The last bit of content in this collection has already caused quite a lot of confusion and questions and that is the 30 minute audio drama called Final Fantasy X -Will-. This takes place after Final Fantasy X-2 and the X-2.5 novel that was never released outside of Japan. The X-2.5 novel is key to understanding a majority of this audio drama, but once you get past that glaring oversight it does have a lot of very interesting hints at the future of the Final Fantasy X saga. Still, the fact that we actually got the original cast to come back to do this audio drama and extra content never before released really shows that this was a labor of love.
Now while all of that new content is cool, the games are still the same at their core as they were over a decade ago. And that’s a good thing. Final Fantasy X’s take on turn based battle system is still challenging and rewarding, with the ability to switch out party members on the fly. On the other spectrum of things Final Fantasy X-2’s active time battle system based around the dress sphere system offers the ability to change job classes on the fly – it also paved the way for the Paradigm Shift system in Final Fantasy XIII.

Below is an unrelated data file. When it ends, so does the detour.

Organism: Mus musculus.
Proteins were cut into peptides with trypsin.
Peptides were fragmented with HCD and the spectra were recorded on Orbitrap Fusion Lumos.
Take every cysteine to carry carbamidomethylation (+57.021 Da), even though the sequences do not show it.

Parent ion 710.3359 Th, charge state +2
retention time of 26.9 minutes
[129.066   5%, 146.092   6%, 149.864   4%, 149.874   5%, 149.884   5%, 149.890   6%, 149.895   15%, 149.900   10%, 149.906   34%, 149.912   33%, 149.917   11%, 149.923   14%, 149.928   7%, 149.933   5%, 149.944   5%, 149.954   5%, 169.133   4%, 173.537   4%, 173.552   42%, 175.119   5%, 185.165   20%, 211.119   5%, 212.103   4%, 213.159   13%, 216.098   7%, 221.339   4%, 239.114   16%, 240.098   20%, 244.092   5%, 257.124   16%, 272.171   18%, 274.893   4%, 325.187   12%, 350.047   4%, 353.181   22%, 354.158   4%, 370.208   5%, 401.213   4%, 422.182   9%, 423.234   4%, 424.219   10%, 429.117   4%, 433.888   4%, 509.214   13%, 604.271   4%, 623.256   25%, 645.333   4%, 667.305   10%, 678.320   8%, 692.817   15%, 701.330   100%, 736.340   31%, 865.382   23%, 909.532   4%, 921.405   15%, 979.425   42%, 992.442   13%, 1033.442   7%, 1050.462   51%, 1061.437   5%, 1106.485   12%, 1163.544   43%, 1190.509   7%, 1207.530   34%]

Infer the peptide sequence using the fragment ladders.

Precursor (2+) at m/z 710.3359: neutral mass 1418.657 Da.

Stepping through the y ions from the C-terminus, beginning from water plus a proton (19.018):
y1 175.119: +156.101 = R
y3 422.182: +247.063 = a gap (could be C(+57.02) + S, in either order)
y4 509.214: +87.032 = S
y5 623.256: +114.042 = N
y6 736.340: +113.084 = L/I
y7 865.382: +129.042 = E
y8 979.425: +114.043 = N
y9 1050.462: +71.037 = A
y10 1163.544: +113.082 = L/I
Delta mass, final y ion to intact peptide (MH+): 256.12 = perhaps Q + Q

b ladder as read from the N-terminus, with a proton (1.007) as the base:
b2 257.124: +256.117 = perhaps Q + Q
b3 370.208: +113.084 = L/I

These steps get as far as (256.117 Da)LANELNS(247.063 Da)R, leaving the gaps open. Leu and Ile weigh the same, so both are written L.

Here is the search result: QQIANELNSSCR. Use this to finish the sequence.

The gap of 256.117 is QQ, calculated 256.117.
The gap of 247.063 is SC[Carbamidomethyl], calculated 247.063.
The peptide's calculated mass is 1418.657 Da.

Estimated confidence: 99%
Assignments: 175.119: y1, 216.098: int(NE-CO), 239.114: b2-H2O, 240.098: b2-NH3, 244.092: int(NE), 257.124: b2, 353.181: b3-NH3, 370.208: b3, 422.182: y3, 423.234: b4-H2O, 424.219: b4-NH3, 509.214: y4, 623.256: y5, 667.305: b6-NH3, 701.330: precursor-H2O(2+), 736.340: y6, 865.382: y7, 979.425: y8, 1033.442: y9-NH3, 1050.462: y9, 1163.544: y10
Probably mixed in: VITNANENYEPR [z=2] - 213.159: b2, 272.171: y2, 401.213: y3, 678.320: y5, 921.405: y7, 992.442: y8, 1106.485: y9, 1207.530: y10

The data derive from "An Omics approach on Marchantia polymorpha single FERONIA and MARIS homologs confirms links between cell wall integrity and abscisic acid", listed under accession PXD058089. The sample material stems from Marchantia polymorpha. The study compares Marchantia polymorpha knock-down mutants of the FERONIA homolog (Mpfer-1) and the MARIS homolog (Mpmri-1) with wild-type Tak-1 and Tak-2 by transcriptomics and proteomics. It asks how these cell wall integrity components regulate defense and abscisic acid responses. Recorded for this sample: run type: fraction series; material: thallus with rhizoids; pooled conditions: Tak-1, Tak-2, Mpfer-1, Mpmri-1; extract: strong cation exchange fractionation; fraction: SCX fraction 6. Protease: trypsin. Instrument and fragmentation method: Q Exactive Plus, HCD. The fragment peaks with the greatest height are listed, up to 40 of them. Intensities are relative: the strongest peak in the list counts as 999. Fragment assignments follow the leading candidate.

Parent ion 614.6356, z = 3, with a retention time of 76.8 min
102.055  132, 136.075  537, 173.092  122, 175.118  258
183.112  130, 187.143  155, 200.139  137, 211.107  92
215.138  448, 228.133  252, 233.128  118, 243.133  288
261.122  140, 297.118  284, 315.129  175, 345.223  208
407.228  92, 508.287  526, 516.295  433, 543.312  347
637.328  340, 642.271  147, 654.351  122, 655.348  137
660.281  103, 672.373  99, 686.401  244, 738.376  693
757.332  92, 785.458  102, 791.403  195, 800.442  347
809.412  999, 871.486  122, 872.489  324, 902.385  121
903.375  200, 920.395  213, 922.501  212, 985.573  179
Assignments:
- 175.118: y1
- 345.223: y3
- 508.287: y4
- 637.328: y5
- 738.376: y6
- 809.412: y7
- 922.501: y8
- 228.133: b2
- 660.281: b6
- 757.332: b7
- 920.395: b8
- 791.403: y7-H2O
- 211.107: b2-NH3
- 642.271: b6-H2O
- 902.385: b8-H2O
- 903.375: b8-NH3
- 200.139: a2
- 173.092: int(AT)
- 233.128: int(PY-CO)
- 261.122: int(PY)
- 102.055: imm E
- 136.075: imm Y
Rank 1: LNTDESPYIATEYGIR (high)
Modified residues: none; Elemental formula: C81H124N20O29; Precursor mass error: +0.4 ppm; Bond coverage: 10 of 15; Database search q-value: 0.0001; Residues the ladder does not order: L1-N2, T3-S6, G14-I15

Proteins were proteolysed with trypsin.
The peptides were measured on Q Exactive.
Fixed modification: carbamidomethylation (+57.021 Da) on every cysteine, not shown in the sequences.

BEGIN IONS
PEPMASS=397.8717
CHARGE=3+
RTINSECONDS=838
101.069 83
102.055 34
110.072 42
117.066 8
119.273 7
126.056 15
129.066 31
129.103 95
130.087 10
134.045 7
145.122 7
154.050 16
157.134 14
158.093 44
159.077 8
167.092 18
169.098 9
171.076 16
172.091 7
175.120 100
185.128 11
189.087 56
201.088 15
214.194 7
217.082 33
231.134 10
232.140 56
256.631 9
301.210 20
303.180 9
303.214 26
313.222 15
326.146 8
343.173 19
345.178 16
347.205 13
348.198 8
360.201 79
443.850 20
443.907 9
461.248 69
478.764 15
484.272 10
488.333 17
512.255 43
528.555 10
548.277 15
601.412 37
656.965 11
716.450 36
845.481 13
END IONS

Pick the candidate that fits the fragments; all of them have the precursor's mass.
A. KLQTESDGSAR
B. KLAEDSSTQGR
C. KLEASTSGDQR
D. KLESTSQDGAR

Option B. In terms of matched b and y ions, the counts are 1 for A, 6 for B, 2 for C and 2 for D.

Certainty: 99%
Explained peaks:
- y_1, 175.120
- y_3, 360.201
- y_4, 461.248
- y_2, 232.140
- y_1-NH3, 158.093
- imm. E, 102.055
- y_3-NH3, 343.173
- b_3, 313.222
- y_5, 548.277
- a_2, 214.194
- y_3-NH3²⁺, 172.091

The only really dated aspect from this package is possibly worst sport ever invented and that is Blitzball. Many people either love or hate Blitzball – I’m in hate camp. I mean, how could a sport look so cool on paper and become a game all about numbers in practice? Well while I know some people out there love this aspect of Final Fantasy X’s world, it was an annoying chapter that had sadly not aged that well.
Besides the annoyance of Blitzball, it is amazing how quickly both of these games grabbed my attention all over again. It really goes to show what made these games a PS2 classic back in the day from the drop dead gorgeous pre-rendered cutscenes, addictive battle systems, and unforgettable characters. So whether you have a PS3 and/or Vita get ready to sink easily 100 hours playing these games all over again. Thankfully both games feature cross-save to move your progress from one version of the game to the next hassle free. Since the Vita version looks just as good as the console version the, portable aspect does give the Vita a bit of an advantage, but if price is not an issue buying both versions is the way to go for any diehard fan of these game.
The wait may have been long, but Square Enix really delivered on making one of the best HD collections. It has improved visuals, new features and you will sink tons of hours into it, but it also excels in so many other ways – it’s one of the best JRPGs for a reason. Whether this is your first time visiting Spira or your 15th, it has never been a better time to sit down and listen to this unforgettable story.Editor's Choice
Final Fantasy X | X-2 HD Remaster was reviewed on the PlayStation Vita.